The Advertising Standards Authority has banned a pair of Toyota ads that featured SUVs "roaming" in the wild, because they encouraged drivers to take vehicles off-road, while ignoring the environmental impact.
A Facebook post stated: "From active traction control to hill start assist, Toyota Hilux, born to roam." An accompanying video depicted what at first looked like groups of wildlife, kicking up dust clouds as they moved across plains fringed by mountains—in a style reminiscent of a nature documentary. However, it transpired it was a fleet of Toyota Hilux SUVs moving in concert before joining a road.
A voiceover said: "One of nature's true spectacles," before the vehicles were shown driving through an urban area, followed by a single Toyota reversing up a driveway. "Toyota Hilux," the voiceover said. "Born to roam." A final shot showed the car parked in rocky, natural surroundings.
The second ad was displayed on a bus shelter (pictured above), using the "Born to roam" line and depicting a Hilux on a rocky slope in a savannah-type landscape. In the background were about 50 identical SUVs as if a large herd of animals.
The complainant was campaigning organisation Adfree Cities, which argued that the ads condoned behaviour that was harmful to the environment and was therefore irresponsible.
In its defence Toyota highlighted measures to make "positive environmental change", the ASA said, including introducing hybrid and electric vehicles since 1997, while making its hybrid tech royalty-free to third parties.
The automotive company said the ads had been checked rigorously for "both technical capability claims and wider generic claims for the vehicle and/or the brand."
It said off-road footage of the vehicles in the video ad was minimal and "when they appeared they were never in an environment which was ecologically sensitive or a habitat with wildlife."
It added that the terrains used in the ads were such as those for which the Hilux was designed.
"The Hilux was meant for the toughest environments and certain industries had a genuine need for off-road which included specialised workers such as farmers, forestry workers and park rangers," the ASA relayed.
Ultimately, Toyota argued that "no reasonable viewer would have understood the ad as encouraging UK consumers to drive irresponsibly in the UK countryside and cause environmental harm."
However, the ASA countered that even though the "sheer volume of cars in the ads would lead viewers to interpret the scenes as fantastical and not as a portrayal of real-world driving", the vehicles "travelled across un-tarmacked plains and through rivers, with dust and scree visibly disturbed."
The watchdog said: "While we acknowledged Toyota's point that they were in part targeting specialised vehicle users, such as farmers or forest workers, who might legitimately need to use vehicles in rural or off-road environments, those scenarios were not represented in the ad, which included driving by unidentifiable categories of vehicle users in both rural and urban environments."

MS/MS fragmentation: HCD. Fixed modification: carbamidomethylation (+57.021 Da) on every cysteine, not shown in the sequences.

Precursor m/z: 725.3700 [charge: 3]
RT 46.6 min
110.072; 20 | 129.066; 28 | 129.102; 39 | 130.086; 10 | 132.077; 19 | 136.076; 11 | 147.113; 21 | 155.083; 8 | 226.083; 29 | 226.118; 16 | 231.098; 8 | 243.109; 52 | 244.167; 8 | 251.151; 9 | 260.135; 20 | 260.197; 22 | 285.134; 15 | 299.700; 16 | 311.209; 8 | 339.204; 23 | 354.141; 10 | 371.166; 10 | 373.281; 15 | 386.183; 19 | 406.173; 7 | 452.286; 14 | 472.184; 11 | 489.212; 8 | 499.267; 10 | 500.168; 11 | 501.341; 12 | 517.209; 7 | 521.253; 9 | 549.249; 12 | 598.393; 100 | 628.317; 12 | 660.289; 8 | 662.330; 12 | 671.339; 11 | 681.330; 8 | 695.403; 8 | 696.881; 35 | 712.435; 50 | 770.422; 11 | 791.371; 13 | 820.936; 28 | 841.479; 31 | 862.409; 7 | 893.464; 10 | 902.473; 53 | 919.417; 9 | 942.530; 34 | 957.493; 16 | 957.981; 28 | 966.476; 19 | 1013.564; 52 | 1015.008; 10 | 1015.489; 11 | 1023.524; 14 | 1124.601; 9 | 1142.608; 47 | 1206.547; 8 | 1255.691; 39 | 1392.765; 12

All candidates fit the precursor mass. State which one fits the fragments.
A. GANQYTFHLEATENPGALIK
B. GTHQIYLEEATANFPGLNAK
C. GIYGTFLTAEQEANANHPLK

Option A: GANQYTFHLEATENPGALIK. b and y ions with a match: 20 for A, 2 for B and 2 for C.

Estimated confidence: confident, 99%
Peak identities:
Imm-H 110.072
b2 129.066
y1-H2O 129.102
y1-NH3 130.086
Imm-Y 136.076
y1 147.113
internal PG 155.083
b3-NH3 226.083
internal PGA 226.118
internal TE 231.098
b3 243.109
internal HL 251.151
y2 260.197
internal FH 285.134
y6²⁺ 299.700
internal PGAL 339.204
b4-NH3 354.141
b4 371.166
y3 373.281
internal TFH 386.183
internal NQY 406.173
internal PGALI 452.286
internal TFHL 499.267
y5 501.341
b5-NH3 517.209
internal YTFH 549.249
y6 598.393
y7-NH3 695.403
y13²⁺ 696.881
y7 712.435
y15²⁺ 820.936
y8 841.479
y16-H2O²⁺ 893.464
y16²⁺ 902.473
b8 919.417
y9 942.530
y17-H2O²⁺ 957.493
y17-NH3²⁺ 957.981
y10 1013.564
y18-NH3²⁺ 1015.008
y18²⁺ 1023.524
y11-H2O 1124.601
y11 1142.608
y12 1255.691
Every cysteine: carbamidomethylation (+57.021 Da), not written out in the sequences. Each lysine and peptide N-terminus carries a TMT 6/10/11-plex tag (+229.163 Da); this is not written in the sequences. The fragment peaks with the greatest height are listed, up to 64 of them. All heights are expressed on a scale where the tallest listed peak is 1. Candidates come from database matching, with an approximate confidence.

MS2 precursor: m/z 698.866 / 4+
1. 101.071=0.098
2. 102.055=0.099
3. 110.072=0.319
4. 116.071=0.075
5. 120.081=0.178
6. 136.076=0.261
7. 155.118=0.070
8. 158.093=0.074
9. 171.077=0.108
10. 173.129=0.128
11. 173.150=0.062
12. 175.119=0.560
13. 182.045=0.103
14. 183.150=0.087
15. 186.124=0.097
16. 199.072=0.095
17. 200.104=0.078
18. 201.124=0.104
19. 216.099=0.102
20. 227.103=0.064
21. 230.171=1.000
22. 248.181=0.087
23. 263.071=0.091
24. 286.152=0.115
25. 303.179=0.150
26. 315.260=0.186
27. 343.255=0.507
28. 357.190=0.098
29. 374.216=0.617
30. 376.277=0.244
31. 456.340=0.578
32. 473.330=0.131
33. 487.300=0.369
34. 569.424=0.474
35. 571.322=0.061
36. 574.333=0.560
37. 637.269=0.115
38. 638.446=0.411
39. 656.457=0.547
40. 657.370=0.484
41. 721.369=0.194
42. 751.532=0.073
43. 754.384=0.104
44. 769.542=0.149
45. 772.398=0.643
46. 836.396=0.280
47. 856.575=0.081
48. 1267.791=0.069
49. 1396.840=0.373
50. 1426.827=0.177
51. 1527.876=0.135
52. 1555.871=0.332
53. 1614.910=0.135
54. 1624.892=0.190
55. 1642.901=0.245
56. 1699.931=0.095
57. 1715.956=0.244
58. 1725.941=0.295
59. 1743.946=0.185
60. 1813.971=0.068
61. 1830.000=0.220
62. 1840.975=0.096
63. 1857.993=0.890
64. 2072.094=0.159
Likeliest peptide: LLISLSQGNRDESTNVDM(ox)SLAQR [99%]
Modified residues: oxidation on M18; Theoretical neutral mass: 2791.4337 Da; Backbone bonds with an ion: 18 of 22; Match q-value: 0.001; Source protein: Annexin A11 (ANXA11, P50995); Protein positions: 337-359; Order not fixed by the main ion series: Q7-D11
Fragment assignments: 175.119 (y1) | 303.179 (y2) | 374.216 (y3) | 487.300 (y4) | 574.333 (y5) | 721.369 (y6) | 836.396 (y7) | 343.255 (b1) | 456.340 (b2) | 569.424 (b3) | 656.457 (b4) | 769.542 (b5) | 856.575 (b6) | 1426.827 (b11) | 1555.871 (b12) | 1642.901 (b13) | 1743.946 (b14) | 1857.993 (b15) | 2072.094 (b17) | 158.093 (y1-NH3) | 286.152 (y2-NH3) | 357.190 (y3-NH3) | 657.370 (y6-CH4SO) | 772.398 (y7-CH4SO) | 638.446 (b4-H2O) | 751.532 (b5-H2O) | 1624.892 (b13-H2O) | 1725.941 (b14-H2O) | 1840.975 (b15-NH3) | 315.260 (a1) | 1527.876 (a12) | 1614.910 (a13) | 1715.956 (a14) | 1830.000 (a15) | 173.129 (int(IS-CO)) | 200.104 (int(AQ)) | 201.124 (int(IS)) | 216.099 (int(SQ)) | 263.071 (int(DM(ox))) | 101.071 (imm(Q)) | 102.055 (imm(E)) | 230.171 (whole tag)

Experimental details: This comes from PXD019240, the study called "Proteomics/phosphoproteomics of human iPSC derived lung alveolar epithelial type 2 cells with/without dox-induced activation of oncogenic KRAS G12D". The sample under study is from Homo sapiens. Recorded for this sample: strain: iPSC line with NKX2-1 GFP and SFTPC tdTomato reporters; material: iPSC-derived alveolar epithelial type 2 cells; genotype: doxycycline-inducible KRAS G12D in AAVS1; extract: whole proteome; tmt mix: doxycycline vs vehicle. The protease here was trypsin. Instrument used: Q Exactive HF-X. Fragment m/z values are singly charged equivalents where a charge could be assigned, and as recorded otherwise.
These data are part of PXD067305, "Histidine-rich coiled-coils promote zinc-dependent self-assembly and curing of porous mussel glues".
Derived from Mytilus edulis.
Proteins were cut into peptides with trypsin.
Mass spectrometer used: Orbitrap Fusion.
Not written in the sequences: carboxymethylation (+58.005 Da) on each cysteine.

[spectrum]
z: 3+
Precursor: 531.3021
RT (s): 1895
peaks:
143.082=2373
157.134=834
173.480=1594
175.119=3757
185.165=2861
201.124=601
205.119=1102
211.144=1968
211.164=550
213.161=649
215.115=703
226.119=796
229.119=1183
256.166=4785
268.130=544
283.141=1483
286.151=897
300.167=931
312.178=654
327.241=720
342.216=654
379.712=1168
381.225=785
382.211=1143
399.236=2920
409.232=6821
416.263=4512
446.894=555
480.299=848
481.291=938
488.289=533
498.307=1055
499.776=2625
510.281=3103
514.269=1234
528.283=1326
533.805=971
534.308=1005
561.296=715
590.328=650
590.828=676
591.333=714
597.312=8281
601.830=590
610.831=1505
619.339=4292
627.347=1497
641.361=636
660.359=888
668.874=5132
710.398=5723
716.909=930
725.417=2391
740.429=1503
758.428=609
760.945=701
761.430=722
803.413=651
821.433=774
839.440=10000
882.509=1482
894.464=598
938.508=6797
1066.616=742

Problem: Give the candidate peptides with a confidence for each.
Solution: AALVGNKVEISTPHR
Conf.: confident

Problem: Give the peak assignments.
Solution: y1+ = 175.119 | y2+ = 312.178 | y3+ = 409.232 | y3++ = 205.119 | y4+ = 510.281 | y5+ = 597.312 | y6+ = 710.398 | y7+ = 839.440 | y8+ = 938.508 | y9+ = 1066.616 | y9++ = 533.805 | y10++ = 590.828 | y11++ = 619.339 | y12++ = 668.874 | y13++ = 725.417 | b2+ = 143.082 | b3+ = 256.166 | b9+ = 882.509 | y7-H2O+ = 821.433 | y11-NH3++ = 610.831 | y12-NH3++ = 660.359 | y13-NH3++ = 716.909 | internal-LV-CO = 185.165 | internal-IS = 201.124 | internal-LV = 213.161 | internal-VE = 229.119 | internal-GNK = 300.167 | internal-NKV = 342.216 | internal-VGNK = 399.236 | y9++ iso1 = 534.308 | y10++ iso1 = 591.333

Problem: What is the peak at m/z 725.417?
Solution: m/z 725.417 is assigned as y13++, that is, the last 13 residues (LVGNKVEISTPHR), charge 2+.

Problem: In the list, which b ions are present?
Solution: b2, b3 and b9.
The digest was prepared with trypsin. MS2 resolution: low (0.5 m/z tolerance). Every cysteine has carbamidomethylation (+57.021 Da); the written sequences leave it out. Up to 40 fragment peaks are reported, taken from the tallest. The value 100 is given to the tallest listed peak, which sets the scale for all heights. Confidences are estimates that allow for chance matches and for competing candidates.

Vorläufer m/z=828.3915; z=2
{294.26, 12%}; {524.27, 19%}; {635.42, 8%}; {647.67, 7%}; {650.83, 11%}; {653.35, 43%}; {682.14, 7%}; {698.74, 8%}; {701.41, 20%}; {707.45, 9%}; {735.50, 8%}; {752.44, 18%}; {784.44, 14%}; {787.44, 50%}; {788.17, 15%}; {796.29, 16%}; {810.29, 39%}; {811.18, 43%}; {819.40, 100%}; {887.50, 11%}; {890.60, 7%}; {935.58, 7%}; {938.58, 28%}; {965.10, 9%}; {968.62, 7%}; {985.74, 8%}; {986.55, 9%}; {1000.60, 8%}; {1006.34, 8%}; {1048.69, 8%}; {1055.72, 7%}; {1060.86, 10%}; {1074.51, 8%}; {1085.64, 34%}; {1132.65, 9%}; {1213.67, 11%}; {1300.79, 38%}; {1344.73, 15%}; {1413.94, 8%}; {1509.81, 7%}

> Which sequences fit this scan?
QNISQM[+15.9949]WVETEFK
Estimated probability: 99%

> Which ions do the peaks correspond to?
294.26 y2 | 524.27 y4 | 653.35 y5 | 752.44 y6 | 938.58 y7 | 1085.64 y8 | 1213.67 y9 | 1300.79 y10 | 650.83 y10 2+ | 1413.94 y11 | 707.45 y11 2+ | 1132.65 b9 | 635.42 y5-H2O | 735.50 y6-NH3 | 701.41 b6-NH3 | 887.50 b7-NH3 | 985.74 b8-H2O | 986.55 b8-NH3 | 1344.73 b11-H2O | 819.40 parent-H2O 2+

It said the ads both presented and condoned the use of vehicles in a "manner that disregarded their impact on nature and the environment."
"The ad must not appear again in the form complained of. We told Toyota (GB) plc to ensure their future marketing communications contained nothing that was likely to encourage irresponsible behaviour towards the environment."
Meanwhile, following the ban, Adfree Cities is taking to the streets to protest against creative agency The & Partnership's work with Toyota, an automotive company it says is "one of the worst car manufacturers for its slow adoption of electric vehicles and its anti-climate lobbying."
Adfree Cities and Badvertising, as well as other climate, anti-pollution and safety groups planned to stage a demonstration on 22 November (yesterday) outside the offices of The & Partnership, on London's Gresse Street.
Veronica Wignall, co-director of Adfree Cities, said: "These adverts epitomise Toyota's total disregard for nature and the climate, by featuring enormous, highly-polluting vehicles driving at speed through rivers and wild grasslands."
"More and more SUVs are being sold on a false promise of rugged adventure, exploiting imagery of the natural world. In reality, SUVs are harming nature, polluting our air, clogging up our cities and causing tragic loss of life. This ruling is welcome but regulation of SUV adverts is not enough; the promotion of SUVs should be terminated altogether."